Abstract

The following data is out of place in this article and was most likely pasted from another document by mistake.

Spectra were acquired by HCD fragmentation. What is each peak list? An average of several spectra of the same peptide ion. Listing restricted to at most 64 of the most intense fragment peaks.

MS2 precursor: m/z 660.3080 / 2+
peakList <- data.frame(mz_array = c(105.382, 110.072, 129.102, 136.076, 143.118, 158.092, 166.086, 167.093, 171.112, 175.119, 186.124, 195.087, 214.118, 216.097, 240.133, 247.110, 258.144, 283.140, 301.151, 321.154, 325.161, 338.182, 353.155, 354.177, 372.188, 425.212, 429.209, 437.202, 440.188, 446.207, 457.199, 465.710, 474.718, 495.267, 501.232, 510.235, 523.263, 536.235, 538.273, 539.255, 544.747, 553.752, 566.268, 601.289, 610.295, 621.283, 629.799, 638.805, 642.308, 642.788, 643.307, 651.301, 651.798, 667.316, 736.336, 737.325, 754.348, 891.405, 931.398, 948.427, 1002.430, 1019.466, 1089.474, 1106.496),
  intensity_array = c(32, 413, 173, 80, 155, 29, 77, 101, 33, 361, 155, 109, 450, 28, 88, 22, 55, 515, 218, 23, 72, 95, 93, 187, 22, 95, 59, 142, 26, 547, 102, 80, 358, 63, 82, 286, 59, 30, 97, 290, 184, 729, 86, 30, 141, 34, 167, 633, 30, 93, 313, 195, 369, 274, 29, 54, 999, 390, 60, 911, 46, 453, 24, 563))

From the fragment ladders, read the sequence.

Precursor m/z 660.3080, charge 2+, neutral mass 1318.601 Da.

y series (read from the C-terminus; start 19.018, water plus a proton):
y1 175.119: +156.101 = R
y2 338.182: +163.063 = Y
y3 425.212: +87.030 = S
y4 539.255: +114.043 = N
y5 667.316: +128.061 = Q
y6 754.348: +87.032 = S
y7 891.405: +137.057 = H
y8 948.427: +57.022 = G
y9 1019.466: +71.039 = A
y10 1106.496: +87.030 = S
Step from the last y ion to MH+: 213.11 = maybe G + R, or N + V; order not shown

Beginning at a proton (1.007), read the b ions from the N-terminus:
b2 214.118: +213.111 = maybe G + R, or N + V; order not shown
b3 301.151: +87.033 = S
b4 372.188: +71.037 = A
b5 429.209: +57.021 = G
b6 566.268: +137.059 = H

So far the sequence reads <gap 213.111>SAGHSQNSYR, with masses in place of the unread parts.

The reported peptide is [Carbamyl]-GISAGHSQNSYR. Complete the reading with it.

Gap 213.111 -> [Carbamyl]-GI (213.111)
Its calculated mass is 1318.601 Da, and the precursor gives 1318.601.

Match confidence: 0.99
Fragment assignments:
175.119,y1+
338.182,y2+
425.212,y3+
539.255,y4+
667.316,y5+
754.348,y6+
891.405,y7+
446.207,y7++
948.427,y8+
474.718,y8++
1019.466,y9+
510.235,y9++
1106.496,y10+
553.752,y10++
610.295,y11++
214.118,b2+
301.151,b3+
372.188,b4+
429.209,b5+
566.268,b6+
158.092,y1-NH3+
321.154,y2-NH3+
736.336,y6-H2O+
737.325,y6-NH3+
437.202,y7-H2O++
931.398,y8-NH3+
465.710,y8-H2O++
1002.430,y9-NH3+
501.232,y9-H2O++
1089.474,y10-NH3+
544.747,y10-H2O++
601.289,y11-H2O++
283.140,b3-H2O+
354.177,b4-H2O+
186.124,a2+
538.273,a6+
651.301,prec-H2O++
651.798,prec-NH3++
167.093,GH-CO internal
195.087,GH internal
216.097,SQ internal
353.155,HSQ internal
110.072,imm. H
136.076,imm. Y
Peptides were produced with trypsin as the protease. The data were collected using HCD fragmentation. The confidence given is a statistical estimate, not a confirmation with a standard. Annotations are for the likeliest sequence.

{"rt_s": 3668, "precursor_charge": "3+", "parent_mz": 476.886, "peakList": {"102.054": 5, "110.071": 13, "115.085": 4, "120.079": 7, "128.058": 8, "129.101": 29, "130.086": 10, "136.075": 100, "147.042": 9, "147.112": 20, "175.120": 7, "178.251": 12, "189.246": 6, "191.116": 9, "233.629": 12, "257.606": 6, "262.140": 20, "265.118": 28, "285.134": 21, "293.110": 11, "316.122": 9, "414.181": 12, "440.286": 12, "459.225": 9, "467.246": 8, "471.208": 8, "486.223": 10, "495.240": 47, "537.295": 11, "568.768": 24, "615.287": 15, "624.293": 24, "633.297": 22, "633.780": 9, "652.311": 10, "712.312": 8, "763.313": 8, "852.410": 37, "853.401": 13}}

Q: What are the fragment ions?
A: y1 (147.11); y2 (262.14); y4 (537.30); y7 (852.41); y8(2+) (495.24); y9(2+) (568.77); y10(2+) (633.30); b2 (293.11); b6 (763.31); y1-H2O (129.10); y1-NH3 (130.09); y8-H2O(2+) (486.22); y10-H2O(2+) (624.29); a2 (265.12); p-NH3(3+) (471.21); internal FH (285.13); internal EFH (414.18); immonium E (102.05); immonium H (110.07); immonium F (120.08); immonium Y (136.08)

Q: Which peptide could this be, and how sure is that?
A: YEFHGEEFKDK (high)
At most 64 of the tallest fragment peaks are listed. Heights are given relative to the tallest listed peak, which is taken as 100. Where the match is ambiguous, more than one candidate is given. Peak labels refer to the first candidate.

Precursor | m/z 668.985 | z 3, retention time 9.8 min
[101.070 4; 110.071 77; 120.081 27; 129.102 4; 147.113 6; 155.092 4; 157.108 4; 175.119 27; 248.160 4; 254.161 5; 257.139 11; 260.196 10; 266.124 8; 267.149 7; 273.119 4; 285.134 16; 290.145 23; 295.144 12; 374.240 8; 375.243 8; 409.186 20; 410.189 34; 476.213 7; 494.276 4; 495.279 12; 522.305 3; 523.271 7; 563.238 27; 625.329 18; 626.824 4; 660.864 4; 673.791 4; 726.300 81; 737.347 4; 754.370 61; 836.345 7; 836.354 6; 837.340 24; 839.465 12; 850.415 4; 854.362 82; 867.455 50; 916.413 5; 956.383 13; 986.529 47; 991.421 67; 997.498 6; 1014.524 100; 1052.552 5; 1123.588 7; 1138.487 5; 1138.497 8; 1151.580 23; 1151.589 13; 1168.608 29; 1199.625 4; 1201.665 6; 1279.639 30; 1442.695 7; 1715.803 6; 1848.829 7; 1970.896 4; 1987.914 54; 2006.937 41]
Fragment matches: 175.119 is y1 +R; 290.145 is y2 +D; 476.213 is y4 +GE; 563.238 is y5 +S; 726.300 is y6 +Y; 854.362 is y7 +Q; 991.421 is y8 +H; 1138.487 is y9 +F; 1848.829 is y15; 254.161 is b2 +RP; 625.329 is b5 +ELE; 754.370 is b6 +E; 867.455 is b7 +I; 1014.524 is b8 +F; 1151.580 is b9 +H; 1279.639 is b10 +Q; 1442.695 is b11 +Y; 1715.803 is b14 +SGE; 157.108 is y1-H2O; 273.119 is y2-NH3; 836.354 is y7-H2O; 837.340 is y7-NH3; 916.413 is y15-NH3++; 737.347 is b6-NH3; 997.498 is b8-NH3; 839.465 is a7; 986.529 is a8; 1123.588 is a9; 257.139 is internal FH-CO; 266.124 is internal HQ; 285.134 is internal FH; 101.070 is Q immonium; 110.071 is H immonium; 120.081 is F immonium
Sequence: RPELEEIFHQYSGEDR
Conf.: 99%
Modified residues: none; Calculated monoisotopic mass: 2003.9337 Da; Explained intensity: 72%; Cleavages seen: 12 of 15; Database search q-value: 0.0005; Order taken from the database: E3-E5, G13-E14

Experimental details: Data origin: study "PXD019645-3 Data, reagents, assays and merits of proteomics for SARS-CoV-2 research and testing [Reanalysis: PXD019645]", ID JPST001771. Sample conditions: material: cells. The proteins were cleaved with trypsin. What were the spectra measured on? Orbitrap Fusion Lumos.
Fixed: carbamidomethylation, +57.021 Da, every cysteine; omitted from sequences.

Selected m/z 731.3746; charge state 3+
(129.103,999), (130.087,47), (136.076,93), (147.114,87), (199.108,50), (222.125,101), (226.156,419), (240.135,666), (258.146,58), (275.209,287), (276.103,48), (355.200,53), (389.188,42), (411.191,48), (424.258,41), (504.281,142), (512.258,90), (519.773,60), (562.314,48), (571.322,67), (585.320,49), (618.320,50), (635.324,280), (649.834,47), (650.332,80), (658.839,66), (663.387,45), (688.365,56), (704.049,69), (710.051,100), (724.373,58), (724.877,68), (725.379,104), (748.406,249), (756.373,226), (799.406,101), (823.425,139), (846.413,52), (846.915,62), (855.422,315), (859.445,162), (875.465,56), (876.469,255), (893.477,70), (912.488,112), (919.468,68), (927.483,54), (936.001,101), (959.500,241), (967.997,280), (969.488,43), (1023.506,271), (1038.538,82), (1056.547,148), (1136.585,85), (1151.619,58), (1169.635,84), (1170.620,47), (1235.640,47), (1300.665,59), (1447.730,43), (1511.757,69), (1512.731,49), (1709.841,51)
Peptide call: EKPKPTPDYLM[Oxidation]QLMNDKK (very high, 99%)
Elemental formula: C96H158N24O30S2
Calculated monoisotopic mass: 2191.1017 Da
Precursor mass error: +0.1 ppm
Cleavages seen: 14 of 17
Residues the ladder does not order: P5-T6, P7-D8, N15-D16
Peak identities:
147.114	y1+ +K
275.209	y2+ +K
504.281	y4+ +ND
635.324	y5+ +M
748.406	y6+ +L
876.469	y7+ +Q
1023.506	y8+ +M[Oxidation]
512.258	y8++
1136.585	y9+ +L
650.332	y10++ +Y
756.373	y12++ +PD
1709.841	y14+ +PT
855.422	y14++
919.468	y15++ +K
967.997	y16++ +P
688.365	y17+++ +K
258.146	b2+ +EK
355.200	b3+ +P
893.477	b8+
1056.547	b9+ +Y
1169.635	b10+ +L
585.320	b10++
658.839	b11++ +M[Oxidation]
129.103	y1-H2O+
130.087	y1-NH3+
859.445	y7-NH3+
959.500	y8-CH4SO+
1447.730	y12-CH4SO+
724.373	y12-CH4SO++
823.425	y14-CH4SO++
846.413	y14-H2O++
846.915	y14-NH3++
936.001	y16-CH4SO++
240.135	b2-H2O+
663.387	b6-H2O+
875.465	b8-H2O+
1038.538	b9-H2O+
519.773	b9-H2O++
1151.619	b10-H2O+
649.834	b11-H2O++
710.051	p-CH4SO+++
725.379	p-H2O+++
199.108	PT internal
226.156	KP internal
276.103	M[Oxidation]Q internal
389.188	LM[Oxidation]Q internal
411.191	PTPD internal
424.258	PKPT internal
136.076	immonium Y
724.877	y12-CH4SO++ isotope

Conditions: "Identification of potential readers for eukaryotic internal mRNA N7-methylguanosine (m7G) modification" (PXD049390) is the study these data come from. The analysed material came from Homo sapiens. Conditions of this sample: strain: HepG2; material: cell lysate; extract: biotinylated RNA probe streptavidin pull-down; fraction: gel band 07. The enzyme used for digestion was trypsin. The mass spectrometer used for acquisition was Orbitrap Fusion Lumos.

A theoretical expression is described for the oxidative-dissolution rate response for multi-component radioactive materials that have surface adsorption kinetics and radiolysis kinetics when wetted by a multi-component aqueous solution. An application for this type of oxidative-dissolution response is the performance evaluation of multi-component spent nuclear fuels (SNFs) for long term interim storage and for geological disposition. Typically, SNF compositions depend on initial composition, uranium oxide and uranium-metal alloys being most common, and on reactor burnup which results in a wide range of fission product and actinide concentrations that decay by alpha, beta, and gamma radiation. These compositional/burnup ranges of SNFs, whether placed in interim storage or placed in a geologic repository, will potentially be wetted by multi-component aqueous solutions, and these solutions may be further altered by radiolytic aqueous species due to three radiation fields. The solid states of the SNFs are not thermodynamically stable when wetted and will oxidize and dissolve, with or without radiolysis. The following discussion of an oxidative-dissolution theory is based on a non-equilibrium thermodynamic analysis of energy reactions and energy transport across a solid-liquid phase change discontinuity that propagates at a quasi-steady, dissolution velocity. The integral form of the energy balance equation is used for this spatial surface discontinuity analysis. The integral formulation contains internal energy functionals of classical thermodynamics for both the SNFs’ solid state and surface adsorption species, and the adjacent liquid state, which includes radiolytic chemical species. The steady-state concentrations of radiolytic chemical species are expressed by an approximate analysis of the decay radiation transport equation. For purposes of illustration a modified Temkin adsorption isotherm will be assumed for the surface adsorption kinetics on an arbitrary, finite area of the solid-liquid dissolution interface. For the model developed, the propagation velocity of the solid-liquid dissolution interface is assumed proportional to configurational entropy discontinuity across the interface. These analyses of non-equilibrium thermodynamic processes across a propagating discontinuity, along with other idealized dissolution processes that depend on surface adsorption and radiolysis kinetics, provide generic dissolution response functions for empirical and/or regression analysis of data.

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